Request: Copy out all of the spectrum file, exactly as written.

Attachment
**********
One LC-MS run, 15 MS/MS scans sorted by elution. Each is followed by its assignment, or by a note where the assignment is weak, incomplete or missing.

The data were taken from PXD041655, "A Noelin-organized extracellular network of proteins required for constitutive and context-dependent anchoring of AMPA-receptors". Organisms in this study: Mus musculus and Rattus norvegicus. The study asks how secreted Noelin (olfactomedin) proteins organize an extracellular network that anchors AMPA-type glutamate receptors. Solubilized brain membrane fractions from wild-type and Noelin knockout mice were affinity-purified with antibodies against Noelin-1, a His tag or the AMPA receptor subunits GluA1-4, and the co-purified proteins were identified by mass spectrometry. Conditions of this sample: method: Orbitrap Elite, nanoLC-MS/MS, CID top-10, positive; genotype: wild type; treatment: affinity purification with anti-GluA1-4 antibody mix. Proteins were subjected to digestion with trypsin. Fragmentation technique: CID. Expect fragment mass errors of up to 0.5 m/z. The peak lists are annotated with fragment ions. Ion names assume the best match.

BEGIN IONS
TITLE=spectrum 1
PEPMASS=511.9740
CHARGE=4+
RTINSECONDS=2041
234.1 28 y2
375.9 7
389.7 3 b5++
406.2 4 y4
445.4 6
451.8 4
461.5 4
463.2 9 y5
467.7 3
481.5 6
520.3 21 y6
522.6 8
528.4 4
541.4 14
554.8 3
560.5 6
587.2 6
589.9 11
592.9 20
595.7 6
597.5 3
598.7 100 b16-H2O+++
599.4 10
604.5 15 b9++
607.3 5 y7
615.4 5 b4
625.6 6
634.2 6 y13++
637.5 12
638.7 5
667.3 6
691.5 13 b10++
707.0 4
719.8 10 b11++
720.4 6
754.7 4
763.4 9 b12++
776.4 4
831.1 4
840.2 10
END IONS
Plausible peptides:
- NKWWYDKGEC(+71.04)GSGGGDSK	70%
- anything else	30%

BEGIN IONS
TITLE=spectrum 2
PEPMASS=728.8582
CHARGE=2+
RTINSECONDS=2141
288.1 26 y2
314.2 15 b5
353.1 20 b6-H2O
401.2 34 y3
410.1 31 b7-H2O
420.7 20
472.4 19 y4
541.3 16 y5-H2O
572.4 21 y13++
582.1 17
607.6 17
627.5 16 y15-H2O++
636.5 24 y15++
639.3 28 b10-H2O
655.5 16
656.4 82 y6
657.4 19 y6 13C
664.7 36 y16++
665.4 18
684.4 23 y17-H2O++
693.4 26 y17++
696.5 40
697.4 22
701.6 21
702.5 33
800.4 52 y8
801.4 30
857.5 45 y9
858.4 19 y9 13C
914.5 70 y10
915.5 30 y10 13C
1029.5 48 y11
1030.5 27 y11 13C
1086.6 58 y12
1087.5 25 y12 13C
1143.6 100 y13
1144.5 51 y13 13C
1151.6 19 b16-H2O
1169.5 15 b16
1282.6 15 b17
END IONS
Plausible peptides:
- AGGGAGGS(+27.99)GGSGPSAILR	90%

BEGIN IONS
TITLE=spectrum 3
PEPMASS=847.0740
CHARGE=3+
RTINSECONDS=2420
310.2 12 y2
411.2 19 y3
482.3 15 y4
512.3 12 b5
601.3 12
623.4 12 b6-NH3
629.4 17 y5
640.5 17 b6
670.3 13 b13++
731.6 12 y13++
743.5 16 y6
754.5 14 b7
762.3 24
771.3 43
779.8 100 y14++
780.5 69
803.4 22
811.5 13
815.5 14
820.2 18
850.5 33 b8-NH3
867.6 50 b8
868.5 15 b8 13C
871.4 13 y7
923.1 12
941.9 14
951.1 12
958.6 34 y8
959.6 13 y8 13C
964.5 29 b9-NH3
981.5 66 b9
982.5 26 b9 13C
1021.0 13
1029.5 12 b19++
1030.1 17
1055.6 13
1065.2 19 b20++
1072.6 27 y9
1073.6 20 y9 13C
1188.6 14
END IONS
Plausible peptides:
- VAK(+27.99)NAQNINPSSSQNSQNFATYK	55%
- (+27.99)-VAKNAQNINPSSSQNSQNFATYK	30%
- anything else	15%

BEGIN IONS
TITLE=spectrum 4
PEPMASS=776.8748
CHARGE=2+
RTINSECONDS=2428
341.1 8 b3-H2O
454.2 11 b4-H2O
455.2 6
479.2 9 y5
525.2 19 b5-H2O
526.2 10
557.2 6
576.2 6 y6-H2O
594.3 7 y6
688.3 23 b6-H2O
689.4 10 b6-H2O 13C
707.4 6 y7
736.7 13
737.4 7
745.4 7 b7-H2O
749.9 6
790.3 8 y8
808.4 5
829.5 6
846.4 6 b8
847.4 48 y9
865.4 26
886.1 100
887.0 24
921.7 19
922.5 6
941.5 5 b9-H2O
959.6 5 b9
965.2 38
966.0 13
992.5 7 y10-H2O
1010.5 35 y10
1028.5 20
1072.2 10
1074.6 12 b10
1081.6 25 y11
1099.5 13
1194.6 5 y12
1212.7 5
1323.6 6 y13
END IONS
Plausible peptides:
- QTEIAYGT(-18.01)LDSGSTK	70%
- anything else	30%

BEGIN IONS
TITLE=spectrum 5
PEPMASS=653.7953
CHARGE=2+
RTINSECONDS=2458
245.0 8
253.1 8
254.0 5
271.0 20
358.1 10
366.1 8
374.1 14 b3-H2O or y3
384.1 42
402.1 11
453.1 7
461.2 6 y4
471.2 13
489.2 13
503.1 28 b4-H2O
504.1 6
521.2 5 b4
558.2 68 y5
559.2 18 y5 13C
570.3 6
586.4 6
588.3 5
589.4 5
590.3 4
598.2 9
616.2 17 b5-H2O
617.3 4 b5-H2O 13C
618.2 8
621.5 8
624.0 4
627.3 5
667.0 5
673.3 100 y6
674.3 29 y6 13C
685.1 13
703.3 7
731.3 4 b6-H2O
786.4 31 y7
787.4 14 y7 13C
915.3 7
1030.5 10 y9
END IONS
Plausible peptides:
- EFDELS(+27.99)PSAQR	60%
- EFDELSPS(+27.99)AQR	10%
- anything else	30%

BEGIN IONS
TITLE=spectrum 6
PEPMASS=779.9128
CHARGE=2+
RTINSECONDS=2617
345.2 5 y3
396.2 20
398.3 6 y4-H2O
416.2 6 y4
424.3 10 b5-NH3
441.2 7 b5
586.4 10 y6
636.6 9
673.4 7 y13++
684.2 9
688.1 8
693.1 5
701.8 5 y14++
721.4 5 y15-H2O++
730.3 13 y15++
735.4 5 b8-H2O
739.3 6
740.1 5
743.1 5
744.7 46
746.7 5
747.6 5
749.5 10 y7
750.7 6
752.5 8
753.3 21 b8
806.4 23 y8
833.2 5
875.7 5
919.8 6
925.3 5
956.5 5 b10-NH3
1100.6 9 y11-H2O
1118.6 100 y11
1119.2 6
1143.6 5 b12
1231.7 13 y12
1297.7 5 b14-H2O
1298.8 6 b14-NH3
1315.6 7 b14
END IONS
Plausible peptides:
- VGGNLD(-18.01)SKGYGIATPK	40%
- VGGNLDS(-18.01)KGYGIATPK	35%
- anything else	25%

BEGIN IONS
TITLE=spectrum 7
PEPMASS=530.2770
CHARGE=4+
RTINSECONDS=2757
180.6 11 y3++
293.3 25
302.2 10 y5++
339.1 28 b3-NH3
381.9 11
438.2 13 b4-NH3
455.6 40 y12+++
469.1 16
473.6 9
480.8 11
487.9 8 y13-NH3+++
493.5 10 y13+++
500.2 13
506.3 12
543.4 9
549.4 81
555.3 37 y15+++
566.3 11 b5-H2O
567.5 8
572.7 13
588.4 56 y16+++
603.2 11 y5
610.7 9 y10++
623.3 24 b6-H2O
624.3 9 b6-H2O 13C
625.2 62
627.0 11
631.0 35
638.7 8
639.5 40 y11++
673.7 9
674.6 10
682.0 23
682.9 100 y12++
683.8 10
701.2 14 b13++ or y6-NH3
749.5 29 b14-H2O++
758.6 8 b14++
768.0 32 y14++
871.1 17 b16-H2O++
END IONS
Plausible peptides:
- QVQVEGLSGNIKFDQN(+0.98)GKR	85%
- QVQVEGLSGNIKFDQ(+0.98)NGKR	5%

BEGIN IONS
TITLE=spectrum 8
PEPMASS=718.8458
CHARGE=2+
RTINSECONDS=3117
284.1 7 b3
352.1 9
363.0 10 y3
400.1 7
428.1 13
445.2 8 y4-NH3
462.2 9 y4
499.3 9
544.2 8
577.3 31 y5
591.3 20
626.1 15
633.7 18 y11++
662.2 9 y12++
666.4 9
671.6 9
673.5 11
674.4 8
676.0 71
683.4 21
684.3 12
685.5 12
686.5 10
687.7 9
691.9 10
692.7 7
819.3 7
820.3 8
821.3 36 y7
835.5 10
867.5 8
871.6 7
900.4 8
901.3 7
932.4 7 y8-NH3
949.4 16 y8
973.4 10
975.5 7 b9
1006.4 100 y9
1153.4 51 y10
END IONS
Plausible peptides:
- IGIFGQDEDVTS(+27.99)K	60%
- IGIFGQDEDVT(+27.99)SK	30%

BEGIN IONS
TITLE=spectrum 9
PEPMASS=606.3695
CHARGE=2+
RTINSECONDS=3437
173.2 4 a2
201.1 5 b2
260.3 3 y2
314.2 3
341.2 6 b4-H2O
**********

One LC-MS run, 15 MS/MS scans sorted by elution. Each is followed by its assignment, or by a note where the assignment is weak, incomplete or missing.

The data were taken from PXD041655, "A Noelin-organized extracellular network of proteins required for constitutive and context-dependent anchoring of AMPA-receptors". Organisms in this study: Mus musculus and Rattus norvegicus. The study asks how secreted Noelin (olfactomedin) proteins organize an extracellular network that anchors AMPA-type glutamate receptors. Solubilized brain membrane fractions from wild-type and Noelin knockout mice were affinity-purified with antibodies against Noelin-1, a His tag or the AMPA receptor subunits GluA1-4, and the co-purified proteins were identified by mass spectrometry. Conditions of this sample: method: Orbitrap Elite, nanoLC-MS/MS, CID top-10, positive; genotype: wild type; treatment: affinity purification with anti-GluA1-4 antibody mix. Proteins were subjected to digestion with trypsin. Fragmentation technique: CID. Expect fragment mass errors of up to 0.5 m/z. The peak lists are annotated with fragment ions. Ion names assume the best match.

BEGIN IONS
TITLE=spectrum 1
PEPMASS=511.9740
CHARGE=4+
RTINSECONDS=2041
234.1 28 y2
375.9 7
389.7 3 b5++
406.2 4 y4
445.4 6
451.8 4
461.5 4
463.2 9 y5
467.7 3
481.5 6
520.3 21 y6
522.6 8
528.4 4
541.4 14
554.8 3
560.5 6
587.2 6
589.9 11
592.9 20
595.7 6
597.5 3
598.7 100 b16-H2O+++
599.4 10
604.5 15 b9++
607.3 5 y7
615.4 5 b4
625.6 6
634.2 6 y13++
637.5 12
638.7 5
667.3 6
691.5 13 b10++
707.0 4
719.8 10 b11++
720.4 6
754.7 4
763.4 9 b12++
776.4 4
831.1 4
840.2 10
END IONS
Plausible peptides:
- NKWWYDKGEC(+71.04)GSGGGDSK	70%
- anything else	30%

BEGIN IONS
TITLE=spectrum 2
PEPMASS=728.8582
CHARGE=2+
RTINSECONDS=2141
288.1 26 y2
314.2 15 b5
353.1 20 b6-H2O
401.2 34 y3
410.1 31 b7-H2O
420.7 20
472.4 19 y4
541.3 16 y5-H2O
572.4 21 y13++
582.1 17
607.6 17
627.5 16 y15-H2O++
636.5 24 y15++
639.3 28 b10-H2O
655.5 16
656.4 82 y6
657.4 19 y6 13C
664.7 36 y16++
665.4 18
684.4 23 y17-H2O++
693.4 26 y17++
696.5 40
697.4 22
701.6 21
702.5 33
800.4 52 y8
801.4 30
857.5 45 y9
858.4 19 y9 13C
914.5 70 y10
915.5 30 y10 13C
1029.5 48 y11
1030.5 27 y11 13C
1086.6 58 y12
1087.5 25 y12 13C
1143.6 100 y13
1144.5 51 y13 13C
1151.6 19 b16-H2O
1169.5 15 b16
1282.6 15 b17
END IONS
Plausible peptides:
- AGGGAGGS(+27.99)GGSGPSAILR	90%

BEGIN IONS
TITLE=spectrum 3
PEPMASS=847.0740
CHARGE=3+
RTINSECONDS=2420
310.2 12 y2
411.2 19 y3
482.3 15 y4
512.3 12 b5
601.3 12
623.4 12 b6-NH3
629.4 17 y5
640.5 17 b6
670.3 13 b13++
731.6 12 y13++
743.5 16 y6
754.5 14 b7
762.3 24
771.3 43
779.8 100 y14++
780.5 69
803.4 22
811.5 13
815.5 14
820.2 18
850.5 33 b8-NH3
867.6 50 b8
868.5 15 b8 13C
871.4 13 y7
923.1 12
941.9 14
951.1 12
958.6 34 y8
959.6 13 y8 13C
964.5 29 b9-NH3
981.5 66 b9
982.5 26 b9 13C
1021.0 13
1029.5 12 b19++
1030.1 17
1055.6 13
1065.2 19 b20++
1072.6 27 y9
1073.6 20 y9 13C
1188.6 14
END IONS
Plausible peptides:
- VAK(+27.99)NAQNINPSSSQNSQNFATYK	55%
- (+27.99)-VAKNAQNINPSSSQNSQNFATYK	30%
- anything else	15%

BEGIN IONS
TITLE=spectrum 4
PEPMASS=776.8748
CHARGE=2+
RTINSECONDS=2428
341.1 8 b3-H2O
454.2 11 b4-H2O
455.2 6
479.2 9 y5
525.2 19 b5-H2O
526.2 10
557.2 6
576.2 6 y6-H2O
594.3 7 y6
688.3 23 b6-H2O
689.4 10 b6-H2O 13C
707.4 6 y7
736.7 13
737.4 7
745.4 7 b7-H2O
749.9 6
790.3 8 y8
808.4 5
829.5 6
846.4 6 b8
847.4 48 y9
865.4 26
886.1 100
887.0 24
921.7 19
922.5 6
941.5 5 b9-H2O
959.6 5 b9
965.2 38
966.0 13
992.5 7 y10-H2O
1010.5 35 y10
1028.5 20
1072.2 10
1074.6 12 b10
1081.6 25 y11
1099.5 13
1194.6 5 y12
1212.7 5
1323.6 6 y13
END IONS
Plausible peptides:
- QTEIAYGT(-18.01)LDSGSTK	70%
- anything else	30%

BEGIN IONS
TITLE=spectrum 5
PEPMASS=653.7953
CHARGE=2+
RTINSECONDS=2458
245.0 8
253.1 8
254.0 5
271.0 20
358.1 10
366.1 8
374.1 14 b3-H2O or y3
384.1 42
402.1 11
453.1 7
461.2 6 y4
471.2 13
489.2 13
503.1 28 b4-H2O
504.1 6
521.2 5 b4
558.2 68 y5
559.2 18 y5 13C
570.3 6
586.4 6
588.3 5
589.4 5
590.3 4
598.2 9
616.2 17 b5-H2O
617.3 4 b5-H2O 13C
618.2 8
621.5 8
624.0 4
627.3 5
667.0 5
673.3 100 y6
674.3 29 y6 13C
685.1 13
703.3 7
731.3 4 b6-H2O
786.4 31 y7
787.4 14 y7 13C
915.3 7
1030.5 10 y9
END IONS
Plausible peptides:
- EFDELS(+27.99)PSAQR	60%
- EFDELSPS(+27.99)AQR	10%
- anything else	30%

BEGIN IONS
TITLE=spectrum 6
PEPMASS=779.9128
CHARGE=2+
RTINSECONDS=2617
345.2 5 y3
396.2 20
398.3 6 y4-H2O
416.2 6 y4
424.3 10 b5-NH3
441.2 7 b5
586.4 10 y6
636.6 9
673.4 7 y13++
684.2 9
688.1 8
693.1 5
701.8 5 y14++
721.4 5 y15-H2O++
730.3 13 y15++
735.4 5 b8-H2O
739.3 6
740.1 5
743.1 5
744.7 46
746.7 5
747.6 5
749.5 10 y7
750.7 6
752.5 8
753.3 21 b8
806.4 23 y8
833.2 5
875.7 5
919.8 6
925.3 5
956.5 5 b10-NH3
1100.6 9 y11-H2O
1118.6 100 y11
1119.2 6
1143.6 5 b12
1231.7 13 y12
1297.7 5 b14-H2O
1298.8 6 b14-NH3
1315.6 7 b14
END IONS
Plausible peptides:
- VGGNLD(-18.01)SKGYGIATPK	40%
- VGGNLDS(-18.01)KGYGIATPK	35%
- anything else	25%

BEGIN IONS
TITLE=spectrum 7
PEPMASS=530.2770
CHARGE=4+
RTINSECONDS=2757
180.6 11 y3++
293.3 25
302.2 10 y5++
339.1 28 b3-NH3
381.9 11
438.2 13 b4-NH3
455.6 40 y12+++
469.1 16
473.6 9
480.8 11
487.9 8 y13-NH3+++
493.5 10 y13+++
500.2 13
506.3 12
543.4 9
549.4 81
555.3 37 y15+++
566.3 11 b5-H2O
567.5 8
572.7 13
588.4 56 y16+++
603.2 11 y5
610.7 9 y10++
623.3 24 b6-H2O
624.3 9 b6-H2O 13C
625.2 62
627.0 11
631.0 35
638.7 8
639.5 40 y11++
673.7 9
674.6 10
682.0 23
682.9 100 y12++
683.8 10
701.2 14 b13++ or y6-NH3
749.5 29 b14-H2O++
758.6 8 b14++
768.0 32 y14++
871.1 17 b16-H2O++
END IONS
Plausible peptides:
- QVQVEGLSGNIKFDQN(+0.98)GKR	85%
- QVQVEGLSGNIKFDQ(+0.98)NGKR	5%

BEGIN IONS
TITLE=spectrum 8
PEPMASS=718.8458
CHARGE=2+
RTINSECONDS=3117
284.1 7 b3
352.1 9
363.0 10 y3
400.1 7
428.1 13
445.2 8 y4-NH3
462.2 9 y4
499.3 9
544.2 8
577.3 31 y5
591.3 20
626.1 15
633.7 18 y11++
662.2 9 y12++
666.4 9
671.6 9
673.5 11
674.4 8
676.0 71
683.4 21
684.3 12
685.5 12
686.5 10
687.7 9
691.9 10
692.7 7
819.3 7
820.3 8
821.3 36 y7
835.5 10
867.5 8
871.6 7
900.4 8
901.3 7
932.4 7 y8-NH3
949.4 16 y8
973.4 10
975.5 7 b9
1006.4 100 y9
1153.4 51 y10
END IONS
Plausible peptides:
- IGIFGQDEDVTS(+27.99)K	60%
- IGIFGQDEDVT(+27.99)SK	30%

BEGIN IONS
TITLE=spectrum 9
PEPMASS=606.3695
CHARGE=2+
RTINSECONDS=3437
173.2 4 a2
201.1 5 b2
260.3 3 y2
314.2 3
341.2 6 b4-H2O